https://twitter.com/NGRFacts/status/1179628877649518592?s=09


https://twitter.com/NGRFacts/status/1179628877649518592?s=09

YORUBA Lecture On Promotion of Our Heritage

September 20, 2019 •

Lecture: Developing Our Cultural Heritage For Sustainable Domestic & Foreign Tourism Patronage, By Dare Babarinsa

Mikail Mumuni

DEVELOPING OUR CULTURAL HERITAGE FOR SUSTAINABLE DOMESTIC AND FOREIGN TOURISM PATRONAGE
By Dare Babarinsa Chairman, Gaskia Media Limited
I am happy to be back home in Ile-Ife today. For me, Ife is not just the home of the Yoruba, it is especially my home. In 1969, I was admitted into the Ife Anglican Grammar School, Ondo Road, Ile-Ife, where I spent four and half years until I wrote my School Certificate Examination in June 1973.
Therefore, Ile-Ife is my roots. I was one of the young students who lined the streets of Iremo when President Leopold Senghor, the poet-President of Senegal, visited Ife when he was honoured with a doctorate degree by the University of Ife (now Obafemi Awolowo University) in 1971. Senghor was accompanied on that trip by his host, General Yakubu Gowon. I later joined thousands of people who trooped to this palace when the august visitor was received by our father, Oba Adesoji TadeniawoAderemi, then the Ooni.
In his speech at the University on that day, President Senghor referred to Ile-Ife as the “land of the First Dawn.”Indeed, our ancestors believe that the world began in Ile-Ife where humanity first took form. At the dawn of all beginnings, Oduduwa came from heaven, accompanied by the 401 deities of the Yoruba pantheon, armed with the soil of heaven and a celestial cock. He poured the soil on the unsettled elements of early creation and with the help of the cock who spread the soil, the continents took form. Since then, Ile-Ife is Ile, home while other towns are ode, abroad, like you have Ode Ondo, Ijebu-Ode, Ode Irele and Ode Oyo.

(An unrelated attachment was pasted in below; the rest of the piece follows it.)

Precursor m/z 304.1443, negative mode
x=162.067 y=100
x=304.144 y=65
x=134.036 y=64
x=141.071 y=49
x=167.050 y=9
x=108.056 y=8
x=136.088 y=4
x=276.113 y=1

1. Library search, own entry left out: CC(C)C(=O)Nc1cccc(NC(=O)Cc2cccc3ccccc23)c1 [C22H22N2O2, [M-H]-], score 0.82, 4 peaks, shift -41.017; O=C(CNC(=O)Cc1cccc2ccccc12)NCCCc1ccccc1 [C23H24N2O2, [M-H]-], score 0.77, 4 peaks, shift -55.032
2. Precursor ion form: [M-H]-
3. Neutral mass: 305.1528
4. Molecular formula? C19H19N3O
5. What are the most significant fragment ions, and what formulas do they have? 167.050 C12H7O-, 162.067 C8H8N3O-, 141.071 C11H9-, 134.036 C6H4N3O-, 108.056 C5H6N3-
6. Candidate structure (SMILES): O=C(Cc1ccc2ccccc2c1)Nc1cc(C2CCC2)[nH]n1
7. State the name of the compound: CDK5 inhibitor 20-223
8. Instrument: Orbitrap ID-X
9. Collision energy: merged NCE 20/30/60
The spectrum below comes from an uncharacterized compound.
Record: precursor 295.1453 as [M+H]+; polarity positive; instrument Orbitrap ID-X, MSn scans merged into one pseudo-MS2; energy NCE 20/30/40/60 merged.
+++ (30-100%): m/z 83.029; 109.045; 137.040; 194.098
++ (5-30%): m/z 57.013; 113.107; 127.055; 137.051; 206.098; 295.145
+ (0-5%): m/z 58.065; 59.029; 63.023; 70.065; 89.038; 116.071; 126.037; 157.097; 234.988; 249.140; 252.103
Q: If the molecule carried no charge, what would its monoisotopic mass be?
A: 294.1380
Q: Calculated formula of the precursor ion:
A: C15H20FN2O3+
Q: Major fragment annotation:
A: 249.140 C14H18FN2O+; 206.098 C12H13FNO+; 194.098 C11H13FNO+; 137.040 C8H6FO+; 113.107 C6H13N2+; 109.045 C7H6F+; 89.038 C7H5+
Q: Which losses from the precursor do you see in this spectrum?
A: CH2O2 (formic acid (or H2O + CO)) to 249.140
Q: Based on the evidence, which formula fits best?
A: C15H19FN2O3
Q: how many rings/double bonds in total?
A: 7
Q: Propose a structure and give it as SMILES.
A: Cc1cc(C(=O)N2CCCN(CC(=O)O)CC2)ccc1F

The prospect presented by our cultural heritage as a tourism product shows that not less than 50% of global tourist travel, Nigeria inclusive, is in search of new experience, leisure, knowledge, understanding and entertainment to historical, archaeological, museums or heritage sites in places outside the usual places of residence.
The portfolio of our cultural heritage in terms of sites and festival is not in short supply in Nigeria from the Eyo festivals in Lagos to the grandeur of the Ooni Palace, Calabash carving and Alaafin Palace in Oyo, EkpoMasqurade in Akwa Ibom, Igue Festival in Edo, Mmanwu festival in Enugu, Durba in Kaduna, kano City walls, Agungun Fish Festival Sokoto, Tiv anger Weavers in Plateau and Ushafa Pottery Center in Abuja, our own Ojude Oba and Osun Osogbo Festivals and our various museums, just to mention a few across the Country.